The destruction of pancreatic beta cells underlies the loss of insulin production that characterizes type 1 diabetes (T1D), and research presented during the 51st annual European Association for the Study of Diabetes (EASD) meeting in Stockholm, Sweden, highlighted the multifaceted approach that JDRF is taking to developing beta cell therapies that prevent this destruction.
In T1D, the immune system launches a misguided attack on insulin-producing pancreatic beta cells, destroying the cells and causing a progressive, currently irreversible loss of insulin production. Many people with T1D have residual beta cell function, however, especially early in disease progression. Finding ways to preserve the health of these residual beta cells will be important to developing interventions that can stop the disease process.
JDRF-supported researchers at Lund University (Malmö, Sweden) analyzed beta cell function in children enrolled in The Environmental Determinants of Diabetes in the Young (TEDDY) project, an ongoing longitudinal study that is following more than 7,000 at-risk children from infancy to 15 years of age to tease out the causes and development of T1D. As lead abstract author Helena Elding Larsson, M.D., Ph.D., reported, their hypothesis that TEDDY participants would be diagnosed earlier in the course of T1D and subsequently would have greater residual beta cell function upon diagnosis than non-study participants proved true. Over time after diagnosis, however, the loss of beta cell function was similar in both groups. The findings suggest that early diagnosis can provide a window of opportunity for preserving residual beta cell function in people with T1D and can provide an opportunity to delay or even prevent the onset of symptomatic disease.
In other abstracts, JDRF-supported investigators presented research findings that could lead to possible approaches for protecting beta cell function. The first study involved the protein cathepsin H (CTSH), which was previously reported to prevent beta cell destruction when expressed in large quantities. Tina Floyel, M.Sc., Ph.D., of Herlev University Hospital, Herlev, Denmark, presented new information about this protective effect, showing that CTSH overexpression was associated with a decrease in expression of Trib3, a gene implicated in beta cell destruction.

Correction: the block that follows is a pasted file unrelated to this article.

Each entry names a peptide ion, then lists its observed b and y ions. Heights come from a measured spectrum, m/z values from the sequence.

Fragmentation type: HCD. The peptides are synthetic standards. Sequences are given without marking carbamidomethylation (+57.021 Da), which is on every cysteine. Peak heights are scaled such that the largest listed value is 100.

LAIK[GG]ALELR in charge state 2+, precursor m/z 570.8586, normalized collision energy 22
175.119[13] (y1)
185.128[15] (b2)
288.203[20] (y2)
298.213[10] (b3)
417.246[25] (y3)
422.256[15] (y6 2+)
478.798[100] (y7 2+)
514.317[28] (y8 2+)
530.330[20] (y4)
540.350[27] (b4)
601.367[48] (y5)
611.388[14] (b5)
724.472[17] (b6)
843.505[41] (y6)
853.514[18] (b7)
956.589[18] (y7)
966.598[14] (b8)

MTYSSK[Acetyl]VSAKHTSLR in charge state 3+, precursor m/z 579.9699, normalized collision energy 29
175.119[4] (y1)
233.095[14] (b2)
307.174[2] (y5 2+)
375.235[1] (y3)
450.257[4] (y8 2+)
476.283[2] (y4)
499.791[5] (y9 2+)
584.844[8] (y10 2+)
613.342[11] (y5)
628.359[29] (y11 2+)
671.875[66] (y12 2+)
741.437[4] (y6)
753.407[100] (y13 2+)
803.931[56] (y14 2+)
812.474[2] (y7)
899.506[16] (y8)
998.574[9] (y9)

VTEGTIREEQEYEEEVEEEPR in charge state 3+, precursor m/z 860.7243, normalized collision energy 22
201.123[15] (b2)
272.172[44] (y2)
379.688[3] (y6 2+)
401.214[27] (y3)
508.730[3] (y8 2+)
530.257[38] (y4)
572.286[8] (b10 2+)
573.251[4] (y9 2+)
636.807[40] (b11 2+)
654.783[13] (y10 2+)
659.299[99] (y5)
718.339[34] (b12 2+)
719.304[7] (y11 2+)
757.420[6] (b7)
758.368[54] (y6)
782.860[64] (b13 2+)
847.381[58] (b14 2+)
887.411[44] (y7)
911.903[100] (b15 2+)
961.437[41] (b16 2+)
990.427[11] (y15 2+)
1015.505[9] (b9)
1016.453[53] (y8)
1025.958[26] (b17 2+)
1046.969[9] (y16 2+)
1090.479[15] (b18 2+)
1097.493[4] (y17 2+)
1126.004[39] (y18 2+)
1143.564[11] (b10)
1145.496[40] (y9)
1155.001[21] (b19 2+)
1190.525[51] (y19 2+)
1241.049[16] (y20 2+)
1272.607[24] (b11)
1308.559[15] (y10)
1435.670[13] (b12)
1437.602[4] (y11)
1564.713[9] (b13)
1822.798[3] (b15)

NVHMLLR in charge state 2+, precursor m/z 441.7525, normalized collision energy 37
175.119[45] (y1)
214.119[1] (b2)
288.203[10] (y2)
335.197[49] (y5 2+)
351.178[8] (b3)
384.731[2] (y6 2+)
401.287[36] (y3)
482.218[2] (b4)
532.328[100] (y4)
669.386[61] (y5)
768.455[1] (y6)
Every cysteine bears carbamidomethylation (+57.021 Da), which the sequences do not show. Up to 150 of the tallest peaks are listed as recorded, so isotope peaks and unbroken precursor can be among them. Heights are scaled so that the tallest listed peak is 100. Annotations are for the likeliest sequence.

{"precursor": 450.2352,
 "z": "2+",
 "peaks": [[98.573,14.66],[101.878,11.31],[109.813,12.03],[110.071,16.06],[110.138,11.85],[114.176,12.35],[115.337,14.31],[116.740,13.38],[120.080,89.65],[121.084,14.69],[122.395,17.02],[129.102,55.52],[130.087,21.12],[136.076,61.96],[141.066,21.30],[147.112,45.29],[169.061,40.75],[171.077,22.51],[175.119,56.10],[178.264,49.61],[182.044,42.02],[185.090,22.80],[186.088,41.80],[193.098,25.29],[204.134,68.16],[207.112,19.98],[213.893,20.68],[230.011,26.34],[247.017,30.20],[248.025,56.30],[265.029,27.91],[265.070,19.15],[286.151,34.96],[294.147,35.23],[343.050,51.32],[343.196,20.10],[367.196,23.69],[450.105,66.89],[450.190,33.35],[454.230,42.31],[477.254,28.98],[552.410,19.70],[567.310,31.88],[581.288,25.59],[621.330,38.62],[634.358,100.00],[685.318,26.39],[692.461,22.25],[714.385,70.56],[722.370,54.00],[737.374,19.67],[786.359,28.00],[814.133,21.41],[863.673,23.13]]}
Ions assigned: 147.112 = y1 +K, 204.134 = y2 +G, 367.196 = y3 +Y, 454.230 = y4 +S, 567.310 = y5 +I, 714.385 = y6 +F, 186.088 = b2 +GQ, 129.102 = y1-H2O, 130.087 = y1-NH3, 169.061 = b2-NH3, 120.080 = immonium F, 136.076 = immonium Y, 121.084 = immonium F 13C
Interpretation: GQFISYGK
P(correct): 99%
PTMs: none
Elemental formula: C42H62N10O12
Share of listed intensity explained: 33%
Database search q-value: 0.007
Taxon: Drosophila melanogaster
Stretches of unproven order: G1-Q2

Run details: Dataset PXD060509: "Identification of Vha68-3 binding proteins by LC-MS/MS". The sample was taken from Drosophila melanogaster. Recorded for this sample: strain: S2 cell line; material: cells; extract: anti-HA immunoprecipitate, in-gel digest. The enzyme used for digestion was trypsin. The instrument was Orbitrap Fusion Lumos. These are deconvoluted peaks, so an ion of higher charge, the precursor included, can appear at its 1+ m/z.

Another study looked at the connections between islet cells, which are called gap junctions. Richard Benninger, Ph.D. (University of Colorado, Aurora, CO), reported that disruption of gap junctions occurred before clinical disease in a mouse model of T1D and was associated with islet dysfunction and beta cell destruction with disease progression. In mouse and human islet cells, these harmful effects could be reduced by promoting gap junction formation. Data on the third strategy, presented by Zara Franklin, Ph.D. (King’s College London, London, UK), showed that stimulation of a protein called neuropeptide Y receptor Y1 (NPY Y1) protected mouse islet cells from destruction. Together, these results identify three different beta cell elements—CTSH, gap junctions and NPY Y1—as potential therapeutic targets in T1D.
In another JDRF-supported study aimed at determining and preserving beta cell function, researcher Vineetha Chellakudam (University of Geneva – University of Lausanne, Geneva, Switzerland) reported on an effort to develop imaging techniques for monitoring beta cells. Research to develop beta cell therapies is currently hindered by our inability to observe in a non-invasive manner the health and function of these cells in people. A poster presented at EASD by Ms. Chellakudam described an experimental imaging technique that uses probes that target glucagon-like peptide-1 receptor (GLP-1R) to detect beta cells. The probes performed well when tested in cell cultures, suggesting that they may be promising candidates for imaging beta cells in people.
Why It Matters
Methods of preventing the destruction of pancreatic beta cells or preserving residual beta cells in T1D may be useful in developing interventions that can stop the disease process.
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